Demand Shock - The consumer demand for the devices has seen drastic decline starting mid-March and will continue beyond the mandatory lockdown periods, if, as and when enforced. It is natural for the consumers to spend and stock up on essential daily needs in anticipation of complete lockdown situations in the coming weeks. A drastic drop in the walk-ins has been seen across retail channel. E-tailers attempted to revive the demand with a few sales festivals offering attractive discounts but no significant upside was seen. Postponement of device purchase has been witnessed across all channels, price segments and city tiers.
New Launches - There were several new launches by the brands in the first few weeks of 2020, across price segments and many new launches were planned for late Q1 2020 or early Q2 2020. With the increasing footprint of COVID-19 across the country, travel restrictions and ultimately the lockdown, vendors were forced to either postpone these launches or launch them online. This has taken a severe toll on the marketing plans and planned retail investments around these launches.
Marketing Investments - By end of March, brands generally start to invest heavily in promotional activities linked with IPL season in Q2 around all major products in the portfolio. All these activities are now taking a massive hit, dampening the overall demand generation in these months. Large portions of brand investments in the retail and offline marketing will slow down till mid Q2 2020, as footfall on retail counters remains low. Instead, an increase in TV and Digital Media spends by the brands is expected, to leverage the rising TV viewing trends during the lockdown period.
Economic Conditions As a fall out of the COVID-19 impact on the economy, job losses, lost income during lockdowns and decreased earnings will force consumers to reprioritise the spending during the year. Discretionary spending will take a backseat, resulting in decreased retail walk-ins, spends and overall revenues for the brands during the year. This can lead to prolonged replacement cycles, price increase by the brands and a weaker than expected consumer demand throughout 2020.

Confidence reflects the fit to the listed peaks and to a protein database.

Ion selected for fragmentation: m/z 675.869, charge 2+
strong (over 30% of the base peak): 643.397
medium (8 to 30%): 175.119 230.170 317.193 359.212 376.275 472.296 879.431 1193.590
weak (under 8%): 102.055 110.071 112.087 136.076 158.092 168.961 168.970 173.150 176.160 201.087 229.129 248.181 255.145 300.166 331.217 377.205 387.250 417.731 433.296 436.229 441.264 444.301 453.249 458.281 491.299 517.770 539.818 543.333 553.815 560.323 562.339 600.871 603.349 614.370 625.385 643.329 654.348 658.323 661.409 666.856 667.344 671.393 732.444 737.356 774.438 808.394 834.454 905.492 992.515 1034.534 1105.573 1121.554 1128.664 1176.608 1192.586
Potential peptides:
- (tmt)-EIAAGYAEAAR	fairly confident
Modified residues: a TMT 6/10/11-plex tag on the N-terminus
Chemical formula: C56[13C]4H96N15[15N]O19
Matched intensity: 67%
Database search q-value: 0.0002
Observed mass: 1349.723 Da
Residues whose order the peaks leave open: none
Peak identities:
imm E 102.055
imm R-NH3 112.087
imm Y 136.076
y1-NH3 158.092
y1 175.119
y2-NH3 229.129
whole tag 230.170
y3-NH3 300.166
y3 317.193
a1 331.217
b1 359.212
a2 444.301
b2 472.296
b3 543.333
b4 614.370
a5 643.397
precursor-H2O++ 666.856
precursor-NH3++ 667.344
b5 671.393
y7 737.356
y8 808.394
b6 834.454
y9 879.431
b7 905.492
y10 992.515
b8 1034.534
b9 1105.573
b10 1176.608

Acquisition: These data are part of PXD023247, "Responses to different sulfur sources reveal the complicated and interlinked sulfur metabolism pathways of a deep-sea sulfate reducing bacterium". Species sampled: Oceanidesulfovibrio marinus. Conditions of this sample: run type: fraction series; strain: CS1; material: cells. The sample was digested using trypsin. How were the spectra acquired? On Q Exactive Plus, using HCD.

IDC expects the India mobile phone market to follow a U-shaped curve, from Q3 2020 onwards. The pent-up demand from the first half of the year will gradually shift to the second half, rolling over to 2021 as well. Brands will be forced to relook at the marketing investments, focus on initiatives like extended device warranties to earn the goodwill of the existing consumers and engaging through social impact messaging and campaigns which can help in building positive brand association. The channel ecosystem, especially the e-tailers, should focus on contactless and sanitised product delivery, which can have long term impact on consumers opting for online purchases as against offline.
Stuff: And finally, your opinion on online events v/s on-ground events… is it a better model to continue ahead?
Navkendar Singh: I think it is a model worth exploring more widely by other brands as well. Only limitation being on ground real time demonstration of the new product and fans/community engagement initiatives. Barring these, it is a much more economical, efficient model for product launches.
While Navkendar’s analysis shows us how the market condition is currently in a bad shape, it will revive soon but not without its said losses and slowdowns. The smartphone market should make its way back to normalcy by the Q3 this year. Post the lockdown, we are sure to see a lot of changes in new launches, operations, delivery and after sales and service models.